3 Dosage Forms And Strengths
- 40 mg tablets, light green to green coloured, round, biconvex, film coated tablet debossed with "18" on one side and "I" on the other side.80 mg tablets, light green to green coloured, tear drop shaped, biconvex, film coated tablet debossed with "19" on one side and "I" on the other side.
Febuxostat tablets are contraindicated in patients being treated with azathioprine or mercaptopurine [see Drug Interactions (7)].
5.1 Cardiovascular Death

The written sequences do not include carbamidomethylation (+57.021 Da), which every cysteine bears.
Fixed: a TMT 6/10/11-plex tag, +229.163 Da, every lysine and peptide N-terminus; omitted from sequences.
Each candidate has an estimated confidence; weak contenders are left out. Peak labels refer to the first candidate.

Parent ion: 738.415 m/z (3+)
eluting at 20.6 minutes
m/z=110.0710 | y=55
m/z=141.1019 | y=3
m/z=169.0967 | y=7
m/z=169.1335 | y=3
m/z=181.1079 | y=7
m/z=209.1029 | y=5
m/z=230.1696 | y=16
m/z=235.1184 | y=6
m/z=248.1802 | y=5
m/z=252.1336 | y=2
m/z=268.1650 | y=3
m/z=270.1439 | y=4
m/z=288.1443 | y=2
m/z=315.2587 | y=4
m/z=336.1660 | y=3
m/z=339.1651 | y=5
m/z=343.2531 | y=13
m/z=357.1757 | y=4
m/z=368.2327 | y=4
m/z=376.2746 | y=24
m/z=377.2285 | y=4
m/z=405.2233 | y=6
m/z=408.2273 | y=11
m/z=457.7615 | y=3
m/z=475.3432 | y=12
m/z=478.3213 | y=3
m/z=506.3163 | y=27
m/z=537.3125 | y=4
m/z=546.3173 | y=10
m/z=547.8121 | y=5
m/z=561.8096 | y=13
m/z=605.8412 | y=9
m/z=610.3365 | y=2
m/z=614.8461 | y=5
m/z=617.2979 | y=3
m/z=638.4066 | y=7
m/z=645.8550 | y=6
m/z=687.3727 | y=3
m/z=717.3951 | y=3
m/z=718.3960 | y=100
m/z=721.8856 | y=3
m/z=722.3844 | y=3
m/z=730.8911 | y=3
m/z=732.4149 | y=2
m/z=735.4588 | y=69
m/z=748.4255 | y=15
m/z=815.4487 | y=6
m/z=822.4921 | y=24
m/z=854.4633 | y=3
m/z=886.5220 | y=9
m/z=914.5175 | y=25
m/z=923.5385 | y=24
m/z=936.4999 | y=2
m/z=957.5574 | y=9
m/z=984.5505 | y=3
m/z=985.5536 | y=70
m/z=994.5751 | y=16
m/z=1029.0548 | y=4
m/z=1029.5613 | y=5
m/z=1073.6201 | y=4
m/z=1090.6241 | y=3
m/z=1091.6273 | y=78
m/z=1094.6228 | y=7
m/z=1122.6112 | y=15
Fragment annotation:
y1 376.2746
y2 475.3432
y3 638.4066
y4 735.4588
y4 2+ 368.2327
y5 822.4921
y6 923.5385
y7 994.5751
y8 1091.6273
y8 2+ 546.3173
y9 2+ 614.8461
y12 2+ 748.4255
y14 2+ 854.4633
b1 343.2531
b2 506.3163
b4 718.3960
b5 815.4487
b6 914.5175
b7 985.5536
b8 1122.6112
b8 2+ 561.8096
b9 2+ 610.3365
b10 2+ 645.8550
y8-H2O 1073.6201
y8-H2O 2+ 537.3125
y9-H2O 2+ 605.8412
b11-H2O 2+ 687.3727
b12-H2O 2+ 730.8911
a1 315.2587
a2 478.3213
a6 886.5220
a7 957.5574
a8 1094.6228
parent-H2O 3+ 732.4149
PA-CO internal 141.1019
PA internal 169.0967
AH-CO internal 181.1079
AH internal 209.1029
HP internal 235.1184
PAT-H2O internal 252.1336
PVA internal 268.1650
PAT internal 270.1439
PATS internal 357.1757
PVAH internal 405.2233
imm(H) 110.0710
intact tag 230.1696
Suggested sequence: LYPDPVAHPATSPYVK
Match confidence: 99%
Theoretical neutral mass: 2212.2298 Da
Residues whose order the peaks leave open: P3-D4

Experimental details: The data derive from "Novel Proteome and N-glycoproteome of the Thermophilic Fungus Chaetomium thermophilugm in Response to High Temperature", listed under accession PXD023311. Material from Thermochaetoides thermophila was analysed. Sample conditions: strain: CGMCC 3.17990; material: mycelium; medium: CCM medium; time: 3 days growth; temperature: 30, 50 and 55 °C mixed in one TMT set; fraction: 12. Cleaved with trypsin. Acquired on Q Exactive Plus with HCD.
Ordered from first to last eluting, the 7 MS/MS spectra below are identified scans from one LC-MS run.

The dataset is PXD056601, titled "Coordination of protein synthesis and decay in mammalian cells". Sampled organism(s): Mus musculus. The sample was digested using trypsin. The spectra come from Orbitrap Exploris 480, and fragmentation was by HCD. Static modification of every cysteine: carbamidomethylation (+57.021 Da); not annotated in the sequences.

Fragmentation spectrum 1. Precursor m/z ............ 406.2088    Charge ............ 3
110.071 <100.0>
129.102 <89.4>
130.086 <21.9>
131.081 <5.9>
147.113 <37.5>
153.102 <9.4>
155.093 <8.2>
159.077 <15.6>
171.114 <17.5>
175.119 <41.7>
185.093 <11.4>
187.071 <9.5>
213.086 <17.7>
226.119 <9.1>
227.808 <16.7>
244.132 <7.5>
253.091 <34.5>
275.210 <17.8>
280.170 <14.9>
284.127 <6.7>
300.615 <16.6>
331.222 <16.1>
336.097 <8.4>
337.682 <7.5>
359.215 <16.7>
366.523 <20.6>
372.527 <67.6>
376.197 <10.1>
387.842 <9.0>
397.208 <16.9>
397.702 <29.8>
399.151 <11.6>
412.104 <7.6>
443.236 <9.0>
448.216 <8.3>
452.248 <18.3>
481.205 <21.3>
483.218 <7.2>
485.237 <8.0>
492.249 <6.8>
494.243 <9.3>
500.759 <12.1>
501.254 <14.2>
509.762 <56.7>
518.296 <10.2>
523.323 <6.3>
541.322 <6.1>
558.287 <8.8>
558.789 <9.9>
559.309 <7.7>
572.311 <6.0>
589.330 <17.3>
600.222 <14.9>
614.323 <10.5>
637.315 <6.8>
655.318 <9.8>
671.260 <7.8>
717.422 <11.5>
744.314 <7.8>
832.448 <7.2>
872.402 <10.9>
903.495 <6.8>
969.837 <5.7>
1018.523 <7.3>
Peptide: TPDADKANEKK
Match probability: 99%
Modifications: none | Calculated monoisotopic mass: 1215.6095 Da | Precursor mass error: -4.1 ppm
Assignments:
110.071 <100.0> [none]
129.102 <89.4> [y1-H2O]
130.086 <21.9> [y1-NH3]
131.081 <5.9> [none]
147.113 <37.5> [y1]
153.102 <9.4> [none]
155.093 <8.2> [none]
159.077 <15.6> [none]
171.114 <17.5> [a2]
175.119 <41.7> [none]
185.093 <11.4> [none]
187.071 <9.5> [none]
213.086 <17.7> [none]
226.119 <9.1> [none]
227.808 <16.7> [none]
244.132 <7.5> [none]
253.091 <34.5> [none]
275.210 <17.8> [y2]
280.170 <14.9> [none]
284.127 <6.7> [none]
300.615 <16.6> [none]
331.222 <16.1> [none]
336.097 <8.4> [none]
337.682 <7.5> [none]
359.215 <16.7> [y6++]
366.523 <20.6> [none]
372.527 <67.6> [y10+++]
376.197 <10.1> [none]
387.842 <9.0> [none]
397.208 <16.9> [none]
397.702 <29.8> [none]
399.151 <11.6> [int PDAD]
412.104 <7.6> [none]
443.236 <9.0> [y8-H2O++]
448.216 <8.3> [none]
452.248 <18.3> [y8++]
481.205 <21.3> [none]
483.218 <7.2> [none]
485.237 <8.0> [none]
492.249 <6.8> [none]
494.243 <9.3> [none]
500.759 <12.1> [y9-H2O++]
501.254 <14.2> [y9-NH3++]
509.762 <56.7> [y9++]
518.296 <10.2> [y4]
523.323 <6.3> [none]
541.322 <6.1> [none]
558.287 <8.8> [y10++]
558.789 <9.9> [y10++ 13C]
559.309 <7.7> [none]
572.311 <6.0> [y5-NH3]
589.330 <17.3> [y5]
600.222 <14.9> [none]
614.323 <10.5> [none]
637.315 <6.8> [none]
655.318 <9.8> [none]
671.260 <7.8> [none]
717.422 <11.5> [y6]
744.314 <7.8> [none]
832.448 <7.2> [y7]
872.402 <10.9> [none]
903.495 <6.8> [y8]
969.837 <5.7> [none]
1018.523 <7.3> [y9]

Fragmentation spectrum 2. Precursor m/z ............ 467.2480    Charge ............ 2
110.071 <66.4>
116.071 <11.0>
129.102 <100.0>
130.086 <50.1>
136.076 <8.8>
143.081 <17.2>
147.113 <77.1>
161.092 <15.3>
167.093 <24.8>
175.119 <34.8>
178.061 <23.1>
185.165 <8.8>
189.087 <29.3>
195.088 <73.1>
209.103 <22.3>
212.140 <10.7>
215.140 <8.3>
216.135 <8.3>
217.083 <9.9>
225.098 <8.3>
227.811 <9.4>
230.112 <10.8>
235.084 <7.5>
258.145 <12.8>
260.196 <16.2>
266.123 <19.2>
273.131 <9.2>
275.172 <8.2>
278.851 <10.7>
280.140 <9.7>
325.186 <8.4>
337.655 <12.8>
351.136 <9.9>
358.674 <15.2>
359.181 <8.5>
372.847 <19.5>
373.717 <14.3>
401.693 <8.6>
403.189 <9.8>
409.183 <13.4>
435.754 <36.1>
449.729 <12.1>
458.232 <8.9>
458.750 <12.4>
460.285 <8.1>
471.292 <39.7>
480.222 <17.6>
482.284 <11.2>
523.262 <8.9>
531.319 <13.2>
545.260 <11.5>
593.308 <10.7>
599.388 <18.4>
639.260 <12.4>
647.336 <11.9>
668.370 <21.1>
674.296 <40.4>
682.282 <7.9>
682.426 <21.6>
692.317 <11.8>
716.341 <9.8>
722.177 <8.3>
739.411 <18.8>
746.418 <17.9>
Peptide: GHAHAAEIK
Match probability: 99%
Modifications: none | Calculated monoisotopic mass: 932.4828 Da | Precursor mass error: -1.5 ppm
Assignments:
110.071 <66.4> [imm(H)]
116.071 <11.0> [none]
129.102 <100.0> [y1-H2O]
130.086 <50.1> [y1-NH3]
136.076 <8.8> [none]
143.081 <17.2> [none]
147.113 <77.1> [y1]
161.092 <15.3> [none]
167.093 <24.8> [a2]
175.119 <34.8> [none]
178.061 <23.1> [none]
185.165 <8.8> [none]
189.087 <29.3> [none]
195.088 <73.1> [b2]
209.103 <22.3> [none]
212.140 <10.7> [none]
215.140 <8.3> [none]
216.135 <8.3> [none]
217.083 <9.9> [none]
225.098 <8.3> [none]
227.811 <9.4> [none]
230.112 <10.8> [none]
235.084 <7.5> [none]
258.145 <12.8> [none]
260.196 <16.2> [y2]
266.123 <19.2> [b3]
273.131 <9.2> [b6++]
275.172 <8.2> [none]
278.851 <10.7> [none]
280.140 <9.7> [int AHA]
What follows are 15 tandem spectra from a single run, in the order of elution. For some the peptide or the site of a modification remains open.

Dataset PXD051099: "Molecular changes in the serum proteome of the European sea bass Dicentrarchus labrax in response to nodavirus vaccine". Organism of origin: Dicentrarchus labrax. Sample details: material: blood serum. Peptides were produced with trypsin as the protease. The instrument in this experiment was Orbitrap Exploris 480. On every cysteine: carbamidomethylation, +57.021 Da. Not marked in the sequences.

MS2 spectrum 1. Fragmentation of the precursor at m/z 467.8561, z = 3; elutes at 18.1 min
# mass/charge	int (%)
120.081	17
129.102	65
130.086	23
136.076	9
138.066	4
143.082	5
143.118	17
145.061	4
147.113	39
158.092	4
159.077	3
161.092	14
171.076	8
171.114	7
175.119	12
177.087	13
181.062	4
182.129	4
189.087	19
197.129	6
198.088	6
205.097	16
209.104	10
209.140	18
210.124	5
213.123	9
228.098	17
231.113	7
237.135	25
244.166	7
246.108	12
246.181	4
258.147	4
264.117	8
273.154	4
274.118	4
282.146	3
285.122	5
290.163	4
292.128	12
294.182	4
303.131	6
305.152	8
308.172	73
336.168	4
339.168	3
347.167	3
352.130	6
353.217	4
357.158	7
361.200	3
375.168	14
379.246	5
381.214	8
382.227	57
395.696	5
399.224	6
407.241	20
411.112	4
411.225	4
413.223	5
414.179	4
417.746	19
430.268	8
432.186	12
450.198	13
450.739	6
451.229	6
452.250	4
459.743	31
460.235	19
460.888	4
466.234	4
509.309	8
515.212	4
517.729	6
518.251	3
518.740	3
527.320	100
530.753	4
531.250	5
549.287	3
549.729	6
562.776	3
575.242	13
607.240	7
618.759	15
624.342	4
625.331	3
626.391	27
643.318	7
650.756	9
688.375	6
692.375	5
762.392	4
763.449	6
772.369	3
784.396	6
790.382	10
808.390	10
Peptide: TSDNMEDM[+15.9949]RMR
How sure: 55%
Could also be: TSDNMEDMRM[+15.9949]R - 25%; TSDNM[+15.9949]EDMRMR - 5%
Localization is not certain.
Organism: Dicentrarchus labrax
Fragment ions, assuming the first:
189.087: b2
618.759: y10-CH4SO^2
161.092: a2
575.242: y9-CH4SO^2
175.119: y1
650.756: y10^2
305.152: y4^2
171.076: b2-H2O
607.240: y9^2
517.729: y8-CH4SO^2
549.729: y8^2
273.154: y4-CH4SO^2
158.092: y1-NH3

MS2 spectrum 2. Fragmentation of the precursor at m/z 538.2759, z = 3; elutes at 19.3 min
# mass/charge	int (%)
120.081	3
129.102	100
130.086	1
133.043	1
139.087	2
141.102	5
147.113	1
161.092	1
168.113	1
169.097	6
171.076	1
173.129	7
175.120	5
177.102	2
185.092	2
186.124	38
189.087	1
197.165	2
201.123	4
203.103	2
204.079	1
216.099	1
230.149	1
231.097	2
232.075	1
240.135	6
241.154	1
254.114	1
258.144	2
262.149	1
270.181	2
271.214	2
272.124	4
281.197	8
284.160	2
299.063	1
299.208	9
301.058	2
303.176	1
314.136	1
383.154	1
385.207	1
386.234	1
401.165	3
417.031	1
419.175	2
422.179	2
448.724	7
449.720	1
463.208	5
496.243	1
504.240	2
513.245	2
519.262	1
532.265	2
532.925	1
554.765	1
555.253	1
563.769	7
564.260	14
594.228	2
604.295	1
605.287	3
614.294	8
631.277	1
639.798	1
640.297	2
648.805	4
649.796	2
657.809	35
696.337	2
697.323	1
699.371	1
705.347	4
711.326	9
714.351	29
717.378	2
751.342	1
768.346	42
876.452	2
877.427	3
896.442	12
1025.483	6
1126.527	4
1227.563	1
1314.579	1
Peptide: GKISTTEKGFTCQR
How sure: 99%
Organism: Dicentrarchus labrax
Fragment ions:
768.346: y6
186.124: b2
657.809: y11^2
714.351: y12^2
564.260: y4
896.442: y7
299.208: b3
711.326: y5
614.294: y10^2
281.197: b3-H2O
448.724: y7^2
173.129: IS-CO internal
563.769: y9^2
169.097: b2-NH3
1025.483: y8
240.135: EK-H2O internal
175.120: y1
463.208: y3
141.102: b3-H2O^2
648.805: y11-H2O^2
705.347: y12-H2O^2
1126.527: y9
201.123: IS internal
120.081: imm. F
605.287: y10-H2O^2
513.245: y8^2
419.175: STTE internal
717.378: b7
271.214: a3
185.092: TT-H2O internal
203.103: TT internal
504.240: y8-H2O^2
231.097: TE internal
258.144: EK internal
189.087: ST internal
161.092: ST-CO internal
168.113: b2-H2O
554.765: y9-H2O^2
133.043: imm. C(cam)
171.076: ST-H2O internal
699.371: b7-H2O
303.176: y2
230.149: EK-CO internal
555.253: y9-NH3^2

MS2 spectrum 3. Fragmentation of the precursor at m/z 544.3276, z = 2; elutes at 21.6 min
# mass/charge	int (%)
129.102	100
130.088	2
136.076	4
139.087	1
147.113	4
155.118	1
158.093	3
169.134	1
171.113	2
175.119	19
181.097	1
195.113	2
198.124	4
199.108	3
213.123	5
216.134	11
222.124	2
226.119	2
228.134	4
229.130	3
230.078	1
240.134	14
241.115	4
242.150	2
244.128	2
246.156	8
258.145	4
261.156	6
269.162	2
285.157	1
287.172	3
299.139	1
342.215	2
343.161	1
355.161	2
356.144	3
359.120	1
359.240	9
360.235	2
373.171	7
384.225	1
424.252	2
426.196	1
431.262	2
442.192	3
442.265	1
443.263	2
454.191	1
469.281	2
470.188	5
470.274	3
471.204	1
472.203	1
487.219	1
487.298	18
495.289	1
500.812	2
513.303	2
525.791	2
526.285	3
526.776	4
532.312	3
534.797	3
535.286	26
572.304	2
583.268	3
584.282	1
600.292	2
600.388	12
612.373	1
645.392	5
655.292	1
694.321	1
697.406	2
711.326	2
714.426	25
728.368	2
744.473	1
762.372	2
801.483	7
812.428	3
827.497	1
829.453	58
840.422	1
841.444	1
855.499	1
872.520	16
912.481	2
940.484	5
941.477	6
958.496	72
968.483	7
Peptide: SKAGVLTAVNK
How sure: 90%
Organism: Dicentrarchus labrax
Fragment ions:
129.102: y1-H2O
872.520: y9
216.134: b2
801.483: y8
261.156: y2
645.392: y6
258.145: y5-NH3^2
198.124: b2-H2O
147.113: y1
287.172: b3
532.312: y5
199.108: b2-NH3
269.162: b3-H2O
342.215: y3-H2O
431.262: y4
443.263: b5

In a cardiovascular (CV) outcome study (ClinicalTrials.gov identifier NCT01101035), gout patients with established CV disease treated with febuxostat tablets had a higher rate of CV death compared to those treated with allopurinol. The CV outcomes study in patients with gout (CARES) was a randomized, double-blinded, allopurinol-controlled, non-inferiority study conducted to evaluate the risk of major adverse cardiovascular events (MACE) in patients with gout who were treated with febuxostat tablets. The study enrolled patients who had a history of major CV disease, cerebrovascular disease or diabetes mellitus with micro- and/or macrovascular disease. The primary endpoint was the time to first occurrence of MACE defined as the composite of CV death, nonfatal MI, nonfatal stroke, or unstable angina with urgent coronary revascularization. The study was designed to exclude a prespecified risk margin of 1.3 for the hazard ratio of MACE. Results showed that febuxostat tablets was non-inferior to allopurinol for the primary endpoint of MACE [Hazard Ratio: 1.03, 95% Confidence Interval (CI): 0.89, 1.21]. However, there was a significant increase in CV deaths in patients treated with febuxostat tablets (134 [1.5 per 100 patient-years]) compared to patients treated with allopurinol (100 [1.1 per 100 patient-years]) [Hazard Ratio: 1.34, 95% CI: 1.03, 1.73]. Sudden cardiac death was the most common cause of adjudicated CV deaths in the febuxostat tablets group (83 of 3,098; 2.7%) as compared to the allopurinol group (56 of 3,092; 1.8%). Febuxostat tablets was similar to allopurinol for nonfatal MI, nonfatal stroke and unstable angina with urgent coronary revascularization [see Clinical Studies (14.2)].Because of the increased risk of CV death, febuxostat tablets should only be used in patients who have an inadequate response to a maximally titrated dose of allopurinol, who are intolerant to allopurinol, or for whom treatment with allopurinol is not advisable [see Indications and Usage(1)].Consider the risks and benefits of febuxostat tablets when deciding to prescribe or continue patients on febuxostat tablets [see Indications and Usage (1)]. Consider use of prophylactic low-dose aspirin therapy in patients with a history of CV disease. Physicians and patients should remain alert for the development of adverse CV event signs and symptoms. Patients should be informed about the symptoms of serious CV events and the steps to take if they occur.